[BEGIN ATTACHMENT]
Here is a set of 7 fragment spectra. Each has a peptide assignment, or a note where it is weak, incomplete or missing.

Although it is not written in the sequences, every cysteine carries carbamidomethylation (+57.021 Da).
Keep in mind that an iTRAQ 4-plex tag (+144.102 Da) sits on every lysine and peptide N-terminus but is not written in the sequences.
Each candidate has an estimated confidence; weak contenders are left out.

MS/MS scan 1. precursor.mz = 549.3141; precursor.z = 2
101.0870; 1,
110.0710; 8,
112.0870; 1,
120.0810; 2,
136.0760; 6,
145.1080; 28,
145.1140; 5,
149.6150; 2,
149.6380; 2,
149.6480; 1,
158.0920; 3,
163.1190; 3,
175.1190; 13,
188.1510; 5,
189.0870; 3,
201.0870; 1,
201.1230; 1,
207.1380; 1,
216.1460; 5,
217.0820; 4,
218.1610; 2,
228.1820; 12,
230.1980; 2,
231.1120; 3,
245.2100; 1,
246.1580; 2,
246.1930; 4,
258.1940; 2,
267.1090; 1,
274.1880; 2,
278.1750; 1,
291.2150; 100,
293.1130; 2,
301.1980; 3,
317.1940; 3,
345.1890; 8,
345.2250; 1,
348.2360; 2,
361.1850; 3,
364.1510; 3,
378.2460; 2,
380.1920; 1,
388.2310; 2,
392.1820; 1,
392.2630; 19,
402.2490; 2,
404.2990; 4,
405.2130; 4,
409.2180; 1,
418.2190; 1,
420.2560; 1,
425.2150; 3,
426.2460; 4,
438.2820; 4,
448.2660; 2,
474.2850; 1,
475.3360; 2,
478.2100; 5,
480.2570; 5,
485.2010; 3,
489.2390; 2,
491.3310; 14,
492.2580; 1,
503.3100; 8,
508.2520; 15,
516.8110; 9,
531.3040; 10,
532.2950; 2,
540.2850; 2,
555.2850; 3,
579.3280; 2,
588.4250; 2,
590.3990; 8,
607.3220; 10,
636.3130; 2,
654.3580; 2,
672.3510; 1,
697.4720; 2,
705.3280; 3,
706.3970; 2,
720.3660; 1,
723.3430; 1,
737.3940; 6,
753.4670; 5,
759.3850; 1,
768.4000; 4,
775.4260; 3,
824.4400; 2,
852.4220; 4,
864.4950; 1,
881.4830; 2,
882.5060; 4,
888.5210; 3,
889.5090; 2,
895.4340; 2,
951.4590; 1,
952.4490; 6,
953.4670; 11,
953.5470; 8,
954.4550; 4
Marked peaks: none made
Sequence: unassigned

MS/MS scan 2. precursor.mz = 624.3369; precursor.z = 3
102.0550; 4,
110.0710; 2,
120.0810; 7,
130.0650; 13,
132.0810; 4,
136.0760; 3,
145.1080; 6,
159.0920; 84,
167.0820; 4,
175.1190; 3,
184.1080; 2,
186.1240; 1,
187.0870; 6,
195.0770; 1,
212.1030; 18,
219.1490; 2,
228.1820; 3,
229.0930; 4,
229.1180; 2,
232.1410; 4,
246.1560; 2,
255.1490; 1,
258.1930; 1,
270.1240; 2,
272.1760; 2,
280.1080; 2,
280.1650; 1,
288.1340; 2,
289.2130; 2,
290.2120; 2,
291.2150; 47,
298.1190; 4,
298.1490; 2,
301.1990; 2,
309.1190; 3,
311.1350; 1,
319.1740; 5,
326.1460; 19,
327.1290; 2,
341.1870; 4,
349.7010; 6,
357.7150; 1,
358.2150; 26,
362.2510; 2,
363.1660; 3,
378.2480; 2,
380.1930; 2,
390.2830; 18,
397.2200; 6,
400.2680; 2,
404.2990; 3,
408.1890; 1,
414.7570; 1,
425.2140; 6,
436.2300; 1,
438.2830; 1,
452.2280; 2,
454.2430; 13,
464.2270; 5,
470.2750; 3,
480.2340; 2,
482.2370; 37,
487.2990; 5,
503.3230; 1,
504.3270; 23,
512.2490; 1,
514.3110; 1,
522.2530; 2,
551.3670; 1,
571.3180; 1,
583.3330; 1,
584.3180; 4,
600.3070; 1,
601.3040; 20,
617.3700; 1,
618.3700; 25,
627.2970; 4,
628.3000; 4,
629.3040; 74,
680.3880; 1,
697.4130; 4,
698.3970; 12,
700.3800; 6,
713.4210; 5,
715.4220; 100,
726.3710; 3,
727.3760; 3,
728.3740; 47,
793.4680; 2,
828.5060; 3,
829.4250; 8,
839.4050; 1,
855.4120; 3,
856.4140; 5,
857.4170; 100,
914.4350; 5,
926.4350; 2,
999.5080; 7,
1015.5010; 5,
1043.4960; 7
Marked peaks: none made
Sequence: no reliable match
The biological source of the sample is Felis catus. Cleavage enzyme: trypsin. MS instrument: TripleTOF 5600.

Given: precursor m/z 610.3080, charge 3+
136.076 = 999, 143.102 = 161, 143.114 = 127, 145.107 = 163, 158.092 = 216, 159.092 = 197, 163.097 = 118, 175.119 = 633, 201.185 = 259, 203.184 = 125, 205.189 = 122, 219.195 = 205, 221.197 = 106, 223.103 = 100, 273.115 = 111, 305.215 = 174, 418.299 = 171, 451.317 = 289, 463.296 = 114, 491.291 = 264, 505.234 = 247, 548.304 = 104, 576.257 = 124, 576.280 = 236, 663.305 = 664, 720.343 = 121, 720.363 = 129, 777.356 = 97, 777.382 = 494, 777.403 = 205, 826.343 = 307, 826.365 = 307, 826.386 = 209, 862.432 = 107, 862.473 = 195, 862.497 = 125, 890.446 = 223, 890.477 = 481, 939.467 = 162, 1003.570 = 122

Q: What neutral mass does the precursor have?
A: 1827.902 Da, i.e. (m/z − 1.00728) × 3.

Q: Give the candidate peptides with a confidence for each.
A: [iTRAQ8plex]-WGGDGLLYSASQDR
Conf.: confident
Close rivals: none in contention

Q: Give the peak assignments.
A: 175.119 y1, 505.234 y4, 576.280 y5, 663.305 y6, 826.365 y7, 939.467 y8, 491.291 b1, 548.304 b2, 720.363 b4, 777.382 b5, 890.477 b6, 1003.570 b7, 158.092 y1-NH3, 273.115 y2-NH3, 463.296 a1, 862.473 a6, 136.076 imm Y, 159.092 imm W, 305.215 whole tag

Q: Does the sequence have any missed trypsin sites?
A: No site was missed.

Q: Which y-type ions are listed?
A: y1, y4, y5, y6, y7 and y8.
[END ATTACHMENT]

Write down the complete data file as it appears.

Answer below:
Here is a set of 7 fragment spectra. Each has a peptide assignment, or a note where it is weak, incomplete or missing.

Although it is not written in the sequences, every cysteine carries carbamidomethylation (+57.021 Da).
Keep in mind that an iTRAQ 4-plex tag (+144.102 Da) sits on every lysine and peptide N-terminus but is not written in the sequences.
Each candidate has an estimated confidence; weak contenders are left out.

MS/MS scan 1. precursor.mz = 549.3141; precursor.z = 2
101.0870; 1,
110.0710; 8,
112.0870; 1,
120.0810; 2,
136.0760; 6,
145.1080; 28,
145.1140; 5,
149.6150; 2,
149.6380; 2,
149.6480; 1,
158.0920; 3,
163.1190; 3,
175.1190; 13,
188.1510; 5,
189.0870; 3,
201.0870; 1,
201.1230; 1,
207.1380; 1,
216.1460; 5,
217.0820; 4,
218.1610; 2,
228.1820; 12,
230.1980; 2,
231.1120; 3,
245.2100; 1,
246.1580; 2,
246.1930; 4,
258.1940; 2,
267.1090; 1,
274.1880; 2,
278.1750; 1,
291.2150; 100,
293.1130; 2,
301.1980; 3,
317.1940; 3,
345.1890; 8,
345.2250; 1,
348.2360; 2,
361.1850; 3,
364.1510; 3,
378.2460; 2,
380.1920; 1,
388.2310; 2,
392.1820; 1,
392.2630; 19,
402.2490; 2,
404.2990; 4,
405.2130; 4,
409.2180; 1,
418.2190; 1,
420.2560; 1,
425.2150; 3,
426.2460; 4,
438.2820; 4,
448.2660; 2,
474.2850; 1,
475.3360; 2,
478.2100; 5,
480.2570; 5,
485.2010; 3,
489.2390; 2,
491.3310; 14,
492.2580; 1,
503.3100; 8,
508.2520; 15,
516.8110; 9,
531.3040; 10,
532.2950; 2,
540.2850; 2,
555.2850; 3,
579.3280; 2,
588.4250; 2,
590.3990; 8,
607.3220; 10,
636.3130; 2,
654.3580; 2,
672.3510; 1,
697.4720; 2,
705.3280; 3,
706.3970; 2,
720.3660; 1,
723.3430; 1,
737.3940; 6,
753.4670; 5,
759.3850; 1,
768.4000; 4,
775.4260; 3,
824.4400; 2,
852.4220; 4,
864.4950; 1,
881.4830; 2,
882.5060; 4,
888.5210; 3,
889.5090; 2,
895.4340; 2,
951.4590; 1,
952.4490; 6,
953.4670; 11,
953.5470; 8,
954.4550; 4
Marked peaks: none made
Sequence: unassigned

MS/MS scan 2. precursor.mz = 624.3369; precursor.z = 3
102.0550; 4,
110.0710; 2,
120.0810; 7,
130.0650; 13,
132.0810; 4,
136.0760; 3,
145.1080; 6,
159.0920; 84,
167.0820; 4,
175.1190; 3,
184.1080; 2,
186.1240; 1,
187.0870; 6,
195.0770; 1,
212.1030; 18,
219.1490; 2,
228.1820; 3,
229.0930; 4,
229.1180; 2,
232.1410; 4,
246.1560; 2,
255.1490; 1,
258.1930; 1,
270.1240; 2,
272.1760; 2,
280.1080; 2,
280.1650; 1,
288.1340; 2,
289.2130; 2,
290.2120; 2,
291.2150; 47,
298.1190; 4,
298.1490; 2,
301.1990; 2,
309.1190; 3,
311.1350; 1,
319.1740; 5,
326.1460; 19,
327.1290; 2,
341.1870; 4,
349.7010; 6,
357.7150; 1,
358.2150; 26,
362.2510; 2,
363.1660; 3,
378.2480; 2,
380.1930; 2,
390.2830; 18,
397.2200; 6,
400.2680; 2,
404.2990; 3,
408.1890; 1,
414.7570; 1,
425.2140; 6,
436.2300; 1,
438.2830; 1,
452.2280; 2,
454.2430; 13,
464.2270; 5,
470.2750; 3,
480.2340; 2,
482.2370; 37,
487.2990; 5,
503.3230; 1,
504.3270; 23,
512.2490; 1,
514.3110; 1,
522.2530; 2,
551.3670; 1,
571.3180; 1,
583.3330; 1,
584.3180; 4,
600.3070; 1,
601.3040; 20,
617.3700; 1,
618.3700; 25,
627.2970; 4,
628.3000; 4,
629.3040; 74,
680.3880; 1,
697.4130; 4,
698.3970; 12,
700.3800; 6,
713.4210; 5,
715.4220; 100,
726.3710; 3,
727.3760; 3,
728.3740; 47,
793.4680; 2,
828.5060; 3,
829.4250; 8,
839.4050; 1,
855.4120; 3,
856.4140; 5,
857.4170; 100,
914.4350; 5,
926.4350; 2,
999.5080; 7,
1015.5010; 5,
1043.4960; 7
Marked peaks: none made
Sequence: no reliable match
The biological source of the sample is Felis catus. Cleavage enzyme: trypsin. MS instrument: TripleTOF 5600.

Given: precursor m/z 610.3080, charge 3+
136.076 = 999, 143.102 = 161, 143.114 = 127, 145.107 = 163, 158.092 = 216, 159.092 = 197, 163.097 = 118, 175.119 = 633, 201.185 = 259, 203.184 = 125, 205.189 = 122, 219.195 = 205, 221.197 = 106, 223.103 = 100, 273.115 = 111, 305.215 = 174, 418.299 = 171, 451.317 = 289, 463.296 = 114, 491.291 = 264, 505.234 = 247, 548.304 = 104, 576.257 = 124, 576.280 = 236, 663.305 = 664, 720.343 = 121, 720.363 = 129, 777.356 = 97, 777.382 = 494, 777.403 = 205, 826.343 = 307, 826.365 = 307, 826.386 = 209, 862.432 = 107, 862.473 = 195, 862.497 = 125, 890.446 = 223, 890.477 = 481, 939.467 = 162, 1003.570 = 122

Q: What neutral mass does the precursor have?
A: 1827.902 Da, i.e. (m/z − 1.00728) × 3.

Q: Give the candidate peptides with a confidence for each.
A: [iTRAQ8plex]-WGGDGLLYSASQDR
Conf.: confident
Close rivals: none in contention

Q: Give the peak assignments.
A: 175.119 y1, 505.234 y4, 576.280 y5, 663.305 y6, 826.365 y7, 939.467 y8, 491.291 b1, 548.304 b2, 720.363 b4, 777.382 b5, 890.477 b6, 1003.570 b7, 158.092 y1-NH3, 273.115 y2-NH3, 463.296 a1, 862.473 a6, 136.076 imm Y, 159.092 imm W, 305.215 whole tag

Q: Does the sequence have any missed trypsin sites?
A: No site was missed.

Q: Which y-type ions are listed?
A: y1, y4, y5, y6, y7 and y8.